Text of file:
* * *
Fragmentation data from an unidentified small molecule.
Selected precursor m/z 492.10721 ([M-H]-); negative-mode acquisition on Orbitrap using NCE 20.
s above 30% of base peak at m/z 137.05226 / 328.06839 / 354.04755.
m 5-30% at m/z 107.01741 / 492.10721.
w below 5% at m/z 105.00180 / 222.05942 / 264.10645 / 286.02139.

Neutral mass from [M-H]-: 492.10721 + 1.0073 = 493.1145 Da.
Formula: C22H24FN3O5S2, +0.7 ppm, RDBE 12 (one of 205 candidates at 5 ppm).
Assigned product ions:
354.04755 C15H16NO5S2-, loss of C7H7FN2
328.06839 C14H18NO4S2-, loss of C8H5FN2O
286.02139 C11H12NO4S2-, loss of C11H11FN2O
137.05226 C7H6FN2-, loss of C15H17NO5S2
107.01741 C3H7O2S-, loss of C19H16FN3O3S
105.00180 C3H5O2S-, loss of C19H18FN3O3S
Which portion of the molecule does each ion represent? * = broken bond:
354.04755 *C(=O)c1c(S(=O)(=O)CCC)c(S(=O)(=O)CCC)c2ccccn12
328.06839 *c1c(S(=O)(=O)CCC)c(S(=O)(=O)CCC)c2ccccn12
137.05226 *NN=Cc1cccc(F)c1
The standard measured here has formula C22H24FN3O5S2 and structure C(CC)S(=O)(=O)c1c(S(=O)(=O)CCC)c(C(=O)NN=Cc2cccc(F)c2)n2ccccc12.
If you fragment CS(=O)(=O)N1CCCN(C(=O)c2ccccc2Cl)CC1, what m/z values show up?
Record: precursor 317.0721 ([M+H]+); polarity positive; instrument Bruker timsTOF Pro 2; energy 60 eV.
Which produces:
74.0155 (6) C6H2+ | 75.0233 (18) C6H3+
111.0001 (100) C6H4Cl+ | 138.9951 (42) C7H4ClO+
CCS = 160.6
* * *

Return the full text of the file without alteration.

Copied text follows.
Fragmentation data from an unidentified small molecule.
Selected precursor m/z 492.10721 ([M-H]-); negative-mode acquisition on Orbitrap using NCE 20.
s above 30% of base peak at m/z 137.05226 / 328.06839 / 354.04755.
m 5-30% at m/z 107.01741 / 492.10721.
w below 5% at m/z 105.00180 / 222.05942 / 264.10645 / 286.02139.

Neutral mass from [M-H]-: 492.10721 + 1.0073 = 493.1145 Da.
Formula: C22H24FN3O5S2, +0.7 ppm, RDBE 12 (one of 205 candidates at 5 ppm).
Assigned product ions:
354.04755 C15H16NO5S2-, loss of C7H7FN2
328.06839 C14H18NO4S2-, loss of C8H5FN2O
286.02139 C11H12NO4S2-, loss of C11H11FN2O
137.05226 C7H6FN2-, loss of C15H17NO5S2
107.01741 C3H7O2S-, loss of C19H16FN3O3S
105.00180 C3H5O2S-, loss of C19H18FN3O3S
Which portion of the molecule does each ion represent? * = broken bond:
354.04755 *C(=O)c1c(S(=O)(=O)CCC)c(S(=O)(=O)CCC)c2ccccn12
328.06839 *c1c(S(=O)(=O)CCC)c(S(=O)(=O)CCC)c2ccccn12
137.05226 *NN=Cc1cccc(F)c1
The standard measured here has formula C22H24FN3O5S2 and structure C(CC)S(=O)(=O)c1c(S(=O)(=O)CCC)c(C(=O)NN=Cc2cccc(F)c2)n2ccccc12.
If you fragment CS(=O)(=O)N1CCCN(C(=O)c2ccccc2Cl)CC1, what m/z values show up?
Record: precursor 317.0721 ([M+H]+); polarity positive; instrument Bruker timsTOF Pro 2; energy 60 eV.
Which produces:
74.0155 (6) C6H2+ | 75.0233 (18) C6H3+
111.0001 (100) C6H4Cl+ | 138.9951 (42) C7H4ClO+
CCS = 160.6